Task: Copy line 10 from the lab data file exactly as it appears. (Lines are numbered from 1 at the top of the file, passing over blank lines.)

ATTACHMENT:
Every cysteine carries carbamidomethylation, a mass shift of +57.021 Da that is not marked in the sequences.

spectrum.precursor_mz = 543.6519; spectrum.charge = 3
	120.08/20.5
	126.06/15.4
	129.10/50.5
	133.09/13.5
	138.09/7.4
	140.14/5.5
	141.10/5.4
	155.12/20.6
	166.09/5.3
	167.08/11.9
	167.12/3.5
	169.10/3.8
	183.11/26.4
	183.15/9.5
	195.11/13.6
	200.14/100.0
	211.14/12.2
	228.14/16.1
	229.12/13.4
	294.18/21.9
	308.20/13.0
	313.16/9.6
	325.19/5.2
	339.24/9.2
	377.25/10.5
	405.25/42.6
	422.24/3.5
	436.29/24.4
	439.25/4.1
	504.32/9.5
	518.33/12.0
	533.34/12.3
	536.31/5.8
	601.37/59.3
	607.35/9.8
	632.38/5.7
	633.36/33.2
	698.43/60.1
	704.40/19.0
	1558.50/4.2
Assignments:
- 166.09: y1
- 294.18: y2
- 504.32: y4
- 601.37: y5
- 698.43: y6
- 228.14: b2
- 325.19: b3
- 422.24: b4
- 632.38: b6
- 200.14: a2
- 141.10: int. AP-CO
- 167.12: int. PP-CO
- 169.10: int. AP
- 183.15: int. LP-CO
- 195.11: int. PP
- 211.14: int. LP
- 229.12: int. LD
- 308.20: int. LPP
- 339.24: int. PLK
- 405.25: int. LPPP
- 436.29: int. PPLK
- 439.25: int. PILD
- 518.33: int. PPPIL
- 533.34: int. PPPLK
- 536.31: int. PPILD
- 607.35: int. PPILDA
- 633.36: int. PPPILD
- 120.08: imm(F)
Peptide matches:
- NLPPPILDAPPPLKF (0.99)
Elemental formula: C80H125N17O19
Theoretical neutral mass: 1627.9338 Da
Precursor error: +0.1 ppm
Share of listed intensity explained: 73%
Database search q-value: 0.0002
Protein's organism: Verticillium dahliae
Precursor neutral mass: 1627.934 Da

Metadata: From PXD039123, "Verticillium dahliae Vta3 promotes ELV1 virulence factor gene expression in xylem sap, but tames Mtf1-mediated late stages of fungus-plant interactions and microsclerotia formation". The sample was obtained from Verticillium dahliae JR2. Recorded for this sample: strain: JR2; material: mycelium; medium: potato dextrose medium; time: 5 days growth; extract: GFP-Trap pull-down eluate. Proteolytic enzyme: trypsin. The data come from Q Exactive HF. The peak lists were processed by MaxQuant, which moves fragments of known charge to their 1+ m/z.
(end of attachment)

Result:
	155.12/20.6